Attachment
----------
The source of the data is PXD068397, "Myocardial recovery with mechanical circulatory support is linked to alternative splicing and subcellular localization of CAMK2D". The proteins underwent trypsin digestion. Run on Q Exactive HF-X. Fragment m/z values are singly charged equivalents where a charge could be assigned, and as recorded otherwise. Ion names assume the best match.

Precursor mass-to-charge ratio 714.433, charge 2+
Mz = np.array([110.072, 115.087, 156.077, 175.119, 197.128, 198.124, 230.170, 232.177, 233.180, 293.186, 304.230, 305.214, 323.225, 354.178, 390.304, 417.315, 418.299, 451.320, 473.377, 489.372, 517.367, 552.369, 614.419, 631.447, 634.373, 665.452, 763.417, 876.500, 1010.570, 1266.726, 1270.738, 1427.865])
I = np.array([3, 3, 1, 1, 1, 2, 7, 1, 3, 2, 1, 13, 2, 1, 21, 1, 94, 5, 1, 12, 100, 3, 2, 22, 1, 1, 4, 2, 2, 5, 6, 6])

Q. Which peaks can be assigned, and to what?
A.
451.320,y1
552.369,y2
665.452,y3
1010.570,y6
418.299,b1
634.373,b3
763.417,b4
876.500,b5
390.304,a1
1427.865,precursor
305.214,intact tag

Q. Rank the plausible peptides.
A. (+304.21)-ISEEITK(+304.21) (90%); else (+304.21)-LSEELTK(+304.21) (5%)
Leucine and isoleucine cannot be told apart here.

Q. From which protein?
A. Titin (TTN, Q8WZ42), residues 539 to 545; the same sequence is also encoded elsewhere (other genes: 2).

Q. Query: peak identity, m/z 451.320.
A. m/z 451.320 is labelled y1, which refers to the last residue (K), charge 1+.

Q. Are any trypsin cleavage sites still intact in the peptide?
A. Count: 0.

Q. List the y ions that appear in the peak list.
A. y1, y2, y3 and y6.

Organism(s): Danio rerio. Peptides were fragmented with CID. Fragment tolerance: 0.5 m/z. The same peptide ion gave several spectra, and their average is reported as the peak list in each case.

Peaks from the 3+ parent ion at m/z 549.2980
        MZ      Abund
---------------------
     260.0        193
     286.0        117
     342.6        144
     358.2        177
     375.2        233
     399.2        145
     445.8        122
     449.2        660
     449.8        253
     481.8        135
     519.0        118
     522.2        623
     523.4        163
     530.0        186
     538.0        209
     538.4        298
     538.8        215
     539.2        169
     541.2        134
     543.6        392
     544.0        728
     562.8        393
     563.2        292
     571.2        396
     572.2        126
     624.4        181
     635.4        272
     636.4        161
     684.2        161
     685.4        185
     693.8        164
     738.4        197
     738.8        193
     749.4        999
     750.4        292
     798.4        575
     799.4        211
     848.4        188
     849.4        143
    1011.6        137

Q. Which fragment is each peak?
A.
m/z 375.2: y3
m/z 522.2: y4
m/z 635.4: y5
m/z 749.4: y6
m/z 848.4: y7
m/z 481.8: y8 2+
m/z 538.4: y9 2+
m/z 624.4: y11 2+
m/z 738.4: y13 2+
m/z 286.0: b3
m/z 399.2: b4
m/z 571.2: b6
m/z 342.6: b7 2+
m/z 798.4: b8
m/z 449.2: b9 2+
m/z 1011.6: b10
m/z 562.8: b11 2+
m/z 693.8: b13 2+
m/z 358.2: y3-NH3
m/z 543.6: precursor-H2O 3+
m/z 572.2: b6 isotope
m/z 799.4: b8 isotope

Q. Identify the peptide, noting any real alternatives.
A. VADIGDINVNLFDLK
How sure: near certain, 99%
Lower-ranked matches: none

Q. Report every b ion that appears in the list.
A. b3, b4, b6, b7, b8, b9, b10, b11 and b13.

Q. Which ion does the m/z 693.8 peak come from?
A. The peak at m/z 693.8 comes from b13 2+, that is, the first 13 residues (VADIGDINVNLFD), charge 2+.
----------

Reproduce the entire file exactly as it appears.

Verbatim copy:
The source of the data is PXD068397, "Myocardial recovery with mechanical circulatory support is linked to alternative splicing and subcellular localization of CAMK2D". The proteins underwent trypsin digestion. Run on Q Exactive HF-X. Fragment m/z values are singly charged equivalents where a charge could be assigned, and as recorded otherwise. Ion names assume the best match.

Precursor mass-to-charge ratio 714.433, charge 2+
Mz = np.array([110.072, 115.087, 156.077, 175.119, 197.128, 198.124, 230.170, 232.177, 233.180, 293.186, 304.230, 305.214, 323.225, 354.178, 390.304, 417.315, 418.299, 451.320, 473.377, 489.372, 517.367, 552.369, 614.419, 631.447, 634.373, 665.452, 763.417, 876.500, 1010.570, 1266.726, 1270.738, 1427.865])
I = np.array([3, 3, 1, 1, 1, 2, 7, 1, 3, 2, 1, 13, 2, 1, 21, 1, 94, 5, 1, 12, 100, 3, 2, 22, 1, 1, 4, 2, 2, 5, 6, 6])

Q. Which peaks can be assigned, and to what?
A.
451.320,y1
552.369,y2
665.452,y3
1010.570,y6
418.299,b1
634.373,b3
763.417,b4
876.500,b5
390.304,a1
1427.865,precursor
305.214,intact tag

Q. Rank the plausible peptides.
A. (+304.21)-ISEEITK(+304.21) (90%); else (+304.21)-LSEELTK(+304.21) (5%)
Leucine and isoleucine cannot be told apart here.

Q. From which protein?
A. Titin (TTN, Q8WZ42), residues 539 to 545; the same sequence is also encoded elsewhere (other genes: 2).

Q. Query: peak identity, m/z 451.320.
A. m/z 451.320 is labelled y1, which refers to the last residue (K), charge 1+.

Q. Are any trypsin cleavage sites still intact in the peptide?
A. Count: 0.

Q. List the y ions that appear in the peak list.
A. y1, y2, y3 and y6.

Organism(s): Danio rerio. Peptides were fragmented with CID. Fragment tolerance: 0.5 m/z. The same peptide ion gave several spectra, and their average is reported as the peak list in each case.

Peaks from the 3+ parent ion at m/z 549.2980
        MZ      Abund
---------------------
     260.0        193
     286.0        117
     342.6        144
     358.2        177
     375.2        233
     399.2        145
     445.8        122
     449.2        660
     449.8        253
     481.8        135
     519.0        118
     522.2        623
     523.4        163
     530.0        186
     538.0        209
     538.4        298
     538.8        215
     539.2        169
     541.2        134
     543.6        392
     544.0        728
     562.8        393
     563.2        292
     571.2        396
     572.2        126
     624.4        181
     635.4        272
     636.4        161
     684.2        161
     685.4        185
     693.8        164
     738.4        197
     738.8        193
     749.4        999
     750.4        292
     798.4        575
     799.4        211
     848.4        188
     849.4        143
    1011.6        137

Q. Which fragment is each peak?
A.
m/z 375.2: y3
m/z 522.2: y4
m/z 635.4: y5
m/z 749.4: y6
m/z 848.4: y7
m/z 481.8: y8 2+
m/z 538.4: y9 2+
m/z 624.4: y11 2+
m/z 738.4: y13 2+
m/z 286.0: b3
m/z 399.2: b4
m/z 571.2: b6
m/z 342.6: b7 2+
m/z 798.4: b8
m/z 449.2: b9 2+
m/z 1011.6: b10
m/z 562.8: b11 2+
m/z 693.8: b13 2+
m/z 358.2: y3-NH3
m/z 543.6: precursor-H2O 3+
m/z 572.2: b6 isotope
m/z 799.4: b8 isotope

Q. Identify the peptide, noting any real alternatives.
A. VADIGDINVNLFDLK
How sure: near certain, 99%
Lower-ranked matches: none

Q. Report every b ion that appears in the list.
A. b3, b4, b6, b7, b8, b9, b10, b11 and b13.

Q. Which ion does the m/z 693.8 peak come from?
A. The peak at m/z 693.8 comes from b13 2+, that is, the first 13 residues (VADIGDINVNLFD), charge 2+.